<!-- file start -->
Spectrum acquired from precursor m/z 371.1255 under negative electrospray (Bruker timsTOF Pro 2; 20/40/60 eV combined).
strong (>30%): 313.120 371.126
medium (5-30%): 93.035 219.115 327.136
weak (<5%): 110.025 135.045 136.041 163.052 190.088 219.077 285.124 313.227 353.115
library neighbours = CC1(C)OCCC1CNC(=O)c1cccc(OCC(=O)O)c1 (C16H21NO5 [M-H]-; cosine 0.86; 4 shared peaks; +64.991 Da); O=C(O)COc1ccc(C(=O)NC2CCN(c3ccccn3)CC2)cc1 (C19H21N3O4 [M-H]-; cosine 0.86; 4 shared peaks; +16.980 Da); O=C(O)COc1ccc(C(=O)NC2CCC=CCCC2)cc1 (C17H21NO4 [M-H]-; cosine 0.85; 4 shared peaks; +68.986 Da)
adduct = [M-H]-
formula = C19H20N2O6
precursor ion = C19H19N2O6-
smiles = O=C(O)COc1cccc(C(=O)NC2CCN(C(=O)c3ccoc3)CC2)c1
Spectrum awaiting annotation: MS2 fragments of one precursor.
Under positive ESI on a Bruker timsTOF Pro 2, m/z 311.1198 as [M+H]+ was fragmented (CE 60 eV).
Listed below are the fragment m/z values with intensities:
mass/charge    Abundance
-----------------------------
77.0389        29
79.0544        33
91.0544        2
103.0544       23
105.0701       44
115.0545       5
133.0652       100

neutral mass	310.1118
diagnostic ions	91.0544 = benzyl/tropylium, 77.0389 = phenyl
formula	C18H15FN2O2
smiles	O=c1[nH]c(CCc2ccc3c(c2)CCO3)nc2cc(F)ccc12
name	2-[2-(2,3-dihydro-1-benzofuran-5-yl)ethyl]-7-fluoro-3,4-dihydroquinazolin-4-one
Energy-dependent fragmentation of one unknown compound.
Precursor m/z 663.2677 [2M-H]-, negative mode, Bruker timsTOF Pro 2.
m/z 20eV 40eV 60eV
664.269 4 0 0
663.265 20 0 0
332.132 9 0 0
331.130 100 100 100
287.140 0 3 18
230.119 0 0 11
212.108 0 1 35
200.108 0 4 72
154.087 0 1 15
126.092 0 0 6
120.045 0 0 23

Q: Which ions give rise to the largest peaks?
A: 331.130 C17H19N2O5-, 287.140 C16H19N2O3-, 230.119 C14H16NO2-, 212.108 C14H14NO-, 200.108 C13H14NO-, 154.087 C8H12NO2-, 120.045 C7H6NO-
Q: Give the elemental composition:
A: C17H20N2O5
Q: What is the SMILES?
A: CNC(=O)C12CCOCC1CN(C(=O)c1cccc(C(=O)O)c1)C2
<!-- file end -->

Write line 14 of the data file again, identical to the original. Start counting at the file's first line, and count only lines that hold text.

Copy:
-----------------------------